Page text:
A proof-of-concept study has demonstrated the feasibility of using computed tomography (CT) with a novel composition of radiopaque microspheres in Yttrium-90 (Y-90) radioembolization to determine tumour radiation dose exposure. Presenting these early results at Spectrum (18–21 January, Miami, USA), Robert Abraham (Dalhousie University QEII Health Sciences, Halifax, Canada), told delegates that this technique “may provide increased confidence in the true spatial distribution of the microspheres, and hence the distribution of Y-90 activity in tumour”.
Outlining his hopes for Y-90 based CT radiopacity, Abraham said he thinks it “may improve characterisation of the absorbed dose heterogeneity in radioembolization”, and “may improve our understanding of the relationship between absorbed dose and tumour response, which could ultimately translate into improved patient outcomes.”
Using a proprietary blend of non-irradiated radiopaque Y-89 glass microspheres (30µm in diameter), Abraham described how the investigators injected 480mg through a 0.021” Cook Cantata microcatheter into the segmental arteries in the left kidney of a hybrid farm pig. Following sacrifice, the kidney was explanted and imaged by conventional CT scan. Three-dimensional convolution of the activity distribution with a validated Y-90 dose point kernel was implemented to produce a high-resolution dose distribution.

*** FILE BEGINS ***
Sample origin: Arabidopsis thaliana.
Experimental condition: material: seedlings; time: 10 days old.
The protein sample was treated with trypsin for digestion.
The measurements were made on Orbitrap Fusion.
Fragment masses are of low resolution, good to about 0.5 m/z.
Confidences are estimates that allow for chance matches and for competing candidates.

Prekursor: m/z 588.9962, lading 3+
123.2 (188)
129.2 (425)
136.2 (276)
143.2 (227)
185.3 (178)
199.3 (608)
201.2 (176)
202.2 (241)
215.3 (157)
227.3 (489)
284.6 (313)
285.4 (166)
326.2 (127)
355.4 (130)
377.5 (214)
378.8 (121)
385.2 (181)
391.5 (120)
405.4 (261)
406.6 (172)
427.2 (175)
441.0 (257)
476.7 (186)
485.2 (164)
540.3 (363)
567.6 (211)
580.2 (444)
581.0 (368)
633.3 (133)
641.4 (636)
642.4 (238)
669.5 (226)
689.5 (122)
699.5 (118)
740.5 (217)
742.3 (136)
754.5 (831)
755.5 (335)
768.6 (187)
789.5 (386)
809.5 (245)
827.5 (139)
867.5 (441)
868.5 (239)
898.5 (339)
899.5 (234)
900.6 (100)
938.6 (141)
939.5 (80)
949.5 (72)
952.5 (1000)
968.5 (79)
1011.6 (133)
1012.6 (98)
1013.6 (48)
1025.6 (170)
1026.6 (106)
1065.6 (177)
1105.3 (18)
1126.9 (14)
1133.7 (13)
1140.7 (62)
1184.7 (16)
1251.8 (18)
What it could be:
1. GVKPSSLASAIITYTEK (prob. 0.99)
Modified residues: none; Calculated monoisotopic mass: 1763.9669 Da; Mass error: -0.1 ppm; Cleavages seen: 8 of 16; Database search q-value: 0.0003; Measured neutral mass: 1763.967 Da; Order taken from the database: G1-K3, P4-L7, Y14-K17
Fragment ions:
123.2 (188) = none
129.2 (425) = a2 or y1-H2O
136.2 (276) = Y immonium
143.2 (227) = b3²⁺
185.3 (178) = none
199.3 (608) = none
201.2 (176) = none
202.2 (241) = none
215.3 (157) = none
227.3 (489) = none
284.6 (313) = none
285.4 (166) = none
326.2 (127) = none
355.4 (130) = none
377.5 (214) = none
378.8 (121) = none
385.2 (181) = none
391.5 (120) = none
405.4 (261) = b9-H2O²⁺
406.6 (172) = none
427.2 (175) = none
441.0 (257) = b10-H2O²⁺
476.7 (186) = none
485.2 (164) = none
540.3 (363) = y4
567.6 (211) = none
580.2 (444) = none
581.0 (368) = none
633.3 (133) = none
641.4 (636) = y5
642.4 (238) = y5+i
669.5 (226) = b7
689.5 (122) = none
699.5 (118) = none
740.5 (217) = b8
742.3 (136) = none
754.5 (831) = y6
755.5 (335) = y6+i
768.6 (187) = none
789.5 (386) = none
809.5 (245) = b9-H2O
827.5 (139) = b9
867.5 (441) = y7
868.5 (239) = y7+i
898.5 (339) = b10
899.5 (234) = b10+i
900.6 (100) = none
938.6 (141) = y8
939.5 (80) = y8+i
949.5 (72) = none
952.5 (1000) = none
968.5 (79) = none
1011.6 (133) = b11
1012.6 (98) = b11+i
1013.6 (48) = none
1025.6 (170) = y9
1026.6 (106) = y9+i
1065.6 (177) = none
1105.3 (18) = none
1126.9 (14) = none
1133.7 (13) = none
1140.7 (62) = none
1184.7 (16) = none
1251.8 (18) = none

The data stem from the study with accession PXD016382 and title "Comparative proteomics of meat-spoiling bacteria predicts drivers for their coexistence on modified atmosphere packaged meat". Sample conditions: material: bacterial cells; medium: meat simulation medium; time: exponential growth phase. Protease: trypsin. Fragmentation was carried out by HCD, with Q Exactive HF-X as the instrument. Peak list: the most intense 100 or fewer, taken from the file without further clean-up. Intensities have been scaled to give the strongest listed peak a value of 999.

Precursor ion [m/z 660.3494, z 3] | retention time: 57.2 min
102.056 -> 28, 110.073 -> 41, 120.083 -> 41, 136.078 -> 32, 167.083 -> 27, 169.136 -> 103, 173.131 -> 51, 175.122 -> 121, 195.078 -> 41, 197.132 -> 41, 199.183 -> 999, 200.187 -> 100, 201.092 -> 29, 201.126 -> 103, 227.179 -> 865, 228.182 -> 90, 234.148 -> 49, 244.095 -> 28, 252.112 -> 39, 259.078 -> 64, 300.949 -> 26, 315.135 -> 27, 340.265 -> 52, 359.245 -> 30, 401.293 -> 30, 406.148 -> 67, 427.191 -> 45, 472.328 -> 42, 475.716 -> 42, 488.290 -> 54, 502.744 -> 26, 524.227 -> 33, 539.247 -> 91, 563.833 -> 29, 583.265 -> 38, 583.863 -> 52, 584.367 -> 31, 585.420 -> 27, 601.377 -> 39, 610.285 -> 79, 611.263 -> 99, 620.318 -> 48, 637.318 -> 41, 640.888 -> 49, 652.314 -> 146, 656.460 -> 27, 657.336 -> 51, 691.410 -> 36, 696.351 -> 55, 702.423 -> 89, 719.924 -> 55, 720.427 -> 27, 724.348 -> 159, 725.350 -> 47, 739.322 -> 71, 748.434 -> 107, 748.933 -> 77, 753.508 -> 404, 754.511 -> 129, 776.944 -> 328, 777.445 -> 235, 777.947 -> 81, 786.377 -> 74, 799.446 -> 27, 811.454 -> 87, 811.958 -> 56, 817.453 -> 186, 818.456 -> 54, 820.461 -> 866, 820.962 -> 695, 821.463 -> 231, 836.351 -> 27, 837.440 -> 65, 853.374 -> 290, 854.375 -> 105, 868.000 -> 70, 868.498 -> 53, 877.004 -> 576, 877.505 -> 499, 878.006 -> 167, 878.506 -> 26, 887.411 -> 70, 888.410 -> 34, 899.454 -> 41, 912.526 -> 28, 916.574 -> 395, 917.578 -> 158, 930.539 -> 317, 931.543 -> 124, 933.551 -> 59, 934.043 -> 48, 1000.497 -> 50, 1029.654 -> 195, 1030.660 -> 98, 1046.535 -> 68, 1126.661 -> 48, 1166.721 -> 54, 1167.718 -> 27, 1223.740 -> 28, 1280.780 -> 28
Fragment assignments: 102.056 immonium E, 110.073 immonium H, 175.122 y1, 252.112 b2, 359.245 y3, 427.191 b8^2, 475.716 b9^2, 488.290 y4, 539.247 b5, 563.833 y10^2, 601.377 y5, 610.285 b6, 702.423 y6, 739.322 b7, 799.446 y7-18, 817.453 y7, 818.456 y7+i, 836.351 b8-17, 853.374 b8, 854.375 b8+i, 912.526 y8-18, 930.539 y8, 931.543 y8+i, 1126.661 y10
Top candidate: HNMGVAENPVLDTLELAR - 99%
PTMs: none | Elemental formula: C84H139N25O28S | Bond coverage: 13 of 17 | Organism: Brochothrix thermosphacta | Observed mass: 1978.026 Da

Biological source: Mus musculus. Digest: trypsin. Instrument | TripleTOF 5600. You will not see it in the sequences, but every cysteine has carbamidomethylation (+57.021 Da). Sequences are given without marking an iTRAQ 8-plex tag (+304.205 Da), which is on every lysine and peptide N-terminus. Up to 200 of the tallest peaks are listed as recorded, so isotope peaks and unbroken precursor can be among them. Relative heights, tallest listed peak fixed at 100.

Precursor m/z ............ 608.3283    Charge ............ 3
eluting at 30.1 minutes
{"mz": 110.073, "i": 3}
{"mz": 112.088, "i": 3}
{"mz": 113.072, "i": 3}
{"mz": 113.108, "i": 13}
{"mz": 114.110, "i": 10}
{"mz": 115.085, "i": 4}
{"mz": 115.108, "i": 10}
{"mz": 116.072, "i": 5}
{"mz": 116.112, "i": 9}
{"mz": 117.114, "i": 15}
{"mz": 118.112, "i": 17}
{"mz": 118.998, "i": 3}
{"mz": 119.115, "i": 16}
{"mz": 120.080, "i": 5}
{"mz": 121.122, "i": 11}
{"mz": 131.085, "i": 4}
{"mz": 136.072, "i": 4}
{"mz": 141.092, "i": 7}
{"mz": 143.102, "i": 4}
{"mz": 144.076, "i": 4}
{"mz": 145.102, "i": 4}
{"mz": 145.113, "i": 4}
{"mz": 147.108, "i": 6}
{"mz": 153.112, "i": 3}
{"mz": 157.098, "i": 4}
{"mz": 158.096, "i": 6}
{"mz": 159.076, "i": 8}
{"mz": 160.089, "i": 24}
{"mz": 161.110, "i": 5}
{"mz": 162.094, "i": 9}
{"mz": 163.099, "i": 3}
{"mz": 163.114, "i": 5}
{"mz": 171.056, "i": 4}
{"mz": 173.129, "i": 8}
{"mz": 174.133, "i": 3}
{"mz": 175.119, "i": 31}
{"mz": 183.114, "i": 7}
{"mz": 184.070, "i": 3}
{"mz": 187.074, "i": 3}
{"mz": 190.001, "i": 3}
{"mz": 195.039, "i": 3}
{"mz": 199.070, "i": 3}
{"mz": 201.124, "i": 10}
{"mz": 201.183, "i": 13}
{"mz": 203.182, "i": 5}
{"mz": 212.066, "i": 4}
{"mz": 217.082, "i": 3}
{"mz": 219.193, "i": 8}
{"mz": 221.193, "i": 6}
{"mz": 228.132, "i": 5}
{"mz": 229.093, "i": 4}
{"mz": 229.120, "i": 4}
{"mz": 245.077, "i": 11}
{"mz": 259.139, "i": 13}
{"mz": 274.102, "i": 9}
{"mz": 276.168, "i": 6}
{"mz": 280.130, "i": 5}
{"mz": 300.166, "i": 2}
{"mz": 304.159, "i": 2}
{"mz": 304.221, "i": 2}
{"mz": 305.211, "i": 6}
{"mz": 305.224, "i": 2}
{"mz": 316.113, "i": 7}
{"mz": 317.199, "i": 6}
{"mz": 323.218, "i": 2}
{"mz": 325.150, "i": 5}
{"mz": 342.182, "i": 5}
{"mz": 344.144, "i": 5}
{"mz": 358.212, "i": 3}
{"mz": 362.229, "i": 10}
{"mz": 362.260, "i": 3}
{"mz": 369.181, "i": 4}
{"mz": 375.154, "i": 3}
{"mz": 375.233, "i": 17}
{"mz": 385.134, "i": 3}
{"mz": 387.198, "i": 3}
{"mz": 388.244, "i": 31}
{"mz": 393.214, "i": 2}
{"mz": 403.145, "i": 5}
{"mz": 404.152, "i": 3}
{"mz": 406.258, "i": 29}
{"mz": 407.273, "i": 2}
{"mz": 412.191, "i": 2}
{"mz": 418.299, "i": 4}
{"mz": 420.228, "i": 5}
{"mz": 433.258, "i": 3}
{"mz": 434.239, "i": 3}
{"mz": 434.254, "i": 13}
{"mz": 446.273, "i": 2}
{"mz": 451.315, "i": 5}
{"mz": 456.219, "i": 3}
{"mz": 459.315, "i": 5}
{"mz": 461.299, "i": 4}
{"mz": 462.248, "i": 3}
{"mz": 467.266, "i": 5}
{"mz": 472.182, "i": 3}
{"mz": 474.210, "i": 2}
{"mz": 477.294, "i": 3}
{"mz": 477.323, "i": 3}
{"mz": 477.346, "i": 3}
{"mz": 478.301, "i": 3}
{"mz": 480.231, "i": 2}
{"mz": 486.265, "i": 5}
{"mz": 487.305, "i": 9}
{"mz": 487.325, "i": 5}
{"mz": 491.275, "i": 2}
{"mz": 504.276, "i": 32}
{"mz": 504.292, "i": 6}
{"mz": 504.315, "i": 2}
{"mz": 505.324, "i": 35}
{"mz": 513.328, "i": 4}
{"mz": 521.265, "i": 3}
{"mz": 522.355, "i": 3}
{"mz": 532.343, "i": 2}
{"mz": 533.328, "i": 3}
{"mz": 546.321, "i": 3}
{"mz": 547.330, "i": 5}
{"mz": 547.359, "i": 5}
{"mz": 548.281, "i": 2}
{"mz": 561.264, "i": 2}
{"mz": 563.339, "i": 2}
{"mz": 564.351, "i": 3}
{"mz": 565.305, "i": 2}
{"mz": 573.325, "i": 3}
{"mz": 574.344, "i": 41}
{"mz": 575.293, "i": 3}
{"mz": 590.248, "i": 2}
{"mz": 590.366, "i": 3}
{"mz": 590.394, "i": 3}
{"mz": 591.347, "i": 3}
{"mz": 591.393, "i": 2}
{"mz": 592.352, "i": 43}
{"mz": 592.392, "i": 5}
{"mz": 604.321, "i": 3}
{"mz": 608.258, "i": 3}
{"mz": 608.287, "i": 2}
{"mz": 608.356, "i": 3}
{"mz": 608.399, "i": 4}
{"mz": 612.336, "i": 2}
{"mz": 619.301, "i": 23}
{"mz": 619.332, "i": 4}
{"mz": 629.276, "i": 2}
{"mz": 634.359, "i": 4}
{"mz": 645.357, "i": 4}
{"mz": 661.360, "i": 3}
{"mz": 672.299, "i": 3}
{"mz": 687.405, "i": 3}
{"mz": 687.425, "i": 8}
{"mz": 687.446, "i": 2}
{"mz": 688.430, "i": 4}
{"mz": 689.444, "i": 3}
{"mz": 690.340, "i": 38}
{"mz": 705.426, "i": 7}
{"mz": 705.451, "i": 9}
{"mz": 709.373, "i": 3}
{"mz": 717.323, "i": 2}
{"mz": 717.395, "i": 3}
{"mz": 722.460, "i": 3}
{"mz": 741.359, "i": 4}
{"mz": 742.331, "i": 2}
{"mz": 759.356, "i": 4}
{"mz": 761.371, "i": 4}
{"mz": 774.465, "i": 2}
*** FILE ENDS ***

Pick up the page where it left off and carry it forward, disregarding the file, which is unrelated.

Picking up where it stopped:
“The dose distribution images in the axial plane using MATLAB software simulates the effect of increasing microsphere deposition,” Abraham stated, showing the Spectrum audience five axial CT images of the left kidney with increasing amounts of deposited microspheres. “As you can see, from left to right, as you increase the quantity of microspheres that are deposited in the tissue, the radiopacity increases accordingly”, he shared. Indeed, there is a linear relationship between CT Hounsfield Units (HU) and microsphere concentration per CT voxel, according to previously published work by ABK Biomedical.
Explaining the implications of this relationship between increased deposition and increased radiopacity, he continued: “Using the specific activity at the time of administration, we could potentially convert radiopacity threshold maps to dose threshold maps.” As increased deposition of microspheres correlates with an increased dose, Abraham described how it is possible to build a colour map depicting specific thresholds. “For example, here we used a threshold of 210Gy which some studies have suggested is a minimum target threshold in order to obtain tumour kill with glass Y-90. Based on radiopacity mapping and conversion to dose we may be able to confirm a minimum of 210Gy in the target tissue” he said, again showing a CT scan of the left kidney coloured according to dose.
Turning to future work, Abraham said: “We are doing ongoing studies on different compositions that have been developed. We will evaluate the potential of CT dosimetry with both cone beam CT, to allow intraprocedural dosimetry, as well as post-procedural conventional CT. We will also be commencing a hypervascular tumour model trial with activated Y-90 product. This will compare CT radiopacity-based dosimetry with time of flight PET [positron emission tomography] dosimetry.”
ABK Biomedical products are not approved for clinical use; the radiopaque microspheres are strictly investigational.
Abraham is a co-founder and shareholder of ABK Biomedical Inc., co-inventor of ABK’s proprietary investigational products, and serves as ABK’s Chief Medical Officer.